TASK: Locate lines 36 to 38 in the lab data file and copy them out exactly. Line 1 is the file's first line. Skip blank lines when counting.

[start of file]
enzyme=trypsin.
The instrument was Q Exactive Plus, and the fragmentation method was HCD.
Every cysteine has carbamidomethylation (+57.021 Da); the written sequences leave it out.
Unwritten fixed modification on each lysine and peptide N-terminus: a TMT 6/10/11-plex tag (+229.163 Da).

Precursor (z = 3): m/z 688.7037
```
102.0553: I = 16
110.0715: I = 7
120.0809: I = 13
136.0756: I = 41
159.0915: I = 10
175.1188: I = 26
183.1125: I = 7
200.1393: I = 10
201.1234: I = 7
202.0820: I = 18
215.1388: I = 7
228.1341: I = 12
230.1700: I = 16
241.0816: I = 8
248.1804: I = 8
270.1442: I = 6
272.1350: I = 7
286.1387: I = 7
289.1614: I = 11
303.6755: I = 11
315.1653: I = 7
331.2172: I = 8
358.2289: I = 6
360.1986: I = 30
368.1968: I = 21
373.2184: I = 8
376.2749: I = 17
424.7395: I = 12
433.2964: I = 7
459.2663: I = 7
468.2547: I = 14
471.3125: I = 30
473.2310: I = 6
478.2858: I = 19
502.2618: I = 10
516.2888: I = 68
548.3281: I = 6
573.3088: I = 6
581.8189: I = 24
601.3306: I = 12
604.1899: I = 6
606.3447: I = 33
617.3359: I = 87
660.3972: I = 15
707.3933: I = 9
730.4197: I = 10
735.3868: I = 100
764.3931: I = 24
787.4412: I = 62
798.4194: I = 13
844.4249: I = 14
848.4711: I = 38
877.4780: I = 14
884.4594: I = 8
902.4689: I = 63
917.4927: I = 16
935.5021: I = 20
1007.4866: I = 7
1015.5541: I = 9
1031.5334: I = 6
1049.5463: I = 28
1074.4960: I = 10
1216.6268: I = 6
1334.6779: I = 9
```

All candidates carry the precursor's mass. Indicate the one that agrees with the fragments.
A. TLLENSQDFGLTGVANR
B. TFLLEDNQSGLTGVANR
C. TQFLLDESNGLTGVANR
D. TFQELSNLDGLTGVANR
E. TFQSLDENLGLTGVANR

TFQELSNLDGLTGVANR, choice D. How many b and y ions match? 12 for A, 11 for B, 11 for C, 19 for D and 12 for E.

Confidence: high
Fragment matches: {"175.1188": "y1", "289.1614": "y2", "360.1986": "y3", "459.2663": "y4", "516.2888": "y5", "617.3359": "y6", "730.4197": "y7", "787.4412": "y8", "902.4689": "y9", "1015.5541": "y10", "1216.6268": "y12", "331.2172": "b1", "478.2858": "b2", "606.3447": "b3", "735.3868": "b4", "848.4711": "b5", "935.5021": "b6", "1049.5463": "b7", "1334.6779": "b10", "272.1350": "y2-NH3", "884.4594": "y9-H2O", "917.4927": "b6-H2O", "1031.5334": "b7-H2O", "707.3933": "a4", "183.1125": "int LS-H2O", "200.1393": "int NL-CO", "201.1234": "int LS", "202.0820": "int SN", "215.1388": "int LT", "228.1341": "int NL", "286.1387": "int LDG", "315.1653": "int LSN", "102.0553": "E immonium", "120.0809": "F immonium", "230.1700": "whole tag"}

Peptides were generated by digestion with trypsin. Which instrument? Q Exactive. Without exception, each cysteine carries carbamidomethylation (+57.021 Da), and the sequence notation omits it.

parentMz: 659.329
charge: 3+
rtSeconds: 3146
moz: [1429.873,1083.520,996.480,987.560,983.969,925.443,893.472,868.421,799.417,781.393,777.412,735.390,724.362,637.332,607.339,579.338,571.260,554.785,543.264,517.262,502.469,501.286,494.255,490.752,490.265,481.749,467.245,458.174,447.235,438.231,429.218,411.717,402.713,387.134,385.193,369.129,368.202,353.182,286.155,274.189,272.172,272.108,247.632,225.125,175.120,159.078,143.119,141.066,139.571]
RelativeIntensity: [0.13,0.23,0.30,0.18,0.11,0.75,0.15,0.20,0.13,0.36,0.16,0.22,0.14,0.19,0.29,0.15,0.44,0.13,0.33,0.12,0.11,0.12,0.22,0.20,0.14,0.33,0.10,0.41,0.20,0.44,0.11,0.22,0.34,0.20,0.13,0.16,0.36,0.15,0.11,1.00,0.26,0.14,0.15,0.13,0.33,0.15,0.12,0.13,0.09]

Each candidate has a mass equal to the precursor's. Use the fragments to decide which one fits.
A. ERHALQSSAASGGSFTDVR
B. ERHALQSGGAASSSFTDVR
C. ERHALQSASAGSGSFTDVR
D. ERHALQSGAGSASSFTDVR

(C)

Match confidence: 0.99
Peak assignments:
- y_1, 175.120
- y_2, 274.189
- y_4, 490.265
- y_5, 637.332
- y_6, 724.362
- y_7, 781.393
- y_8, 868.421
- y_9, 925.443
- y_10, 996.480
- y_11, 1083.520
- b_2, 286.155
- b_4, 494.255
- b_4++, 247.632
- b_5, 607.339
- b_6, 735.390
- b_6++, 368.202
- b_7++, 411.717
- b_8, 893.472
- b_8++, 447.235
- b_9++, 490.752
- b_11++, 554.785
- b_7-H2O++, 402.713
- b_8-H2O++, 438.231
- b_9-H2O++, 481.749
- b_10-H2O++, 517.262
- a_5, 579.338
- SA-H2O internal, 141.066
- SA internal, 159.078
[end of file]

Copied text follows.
459.2663: I = 7
468.2547: I = 14
471.3125: I = 30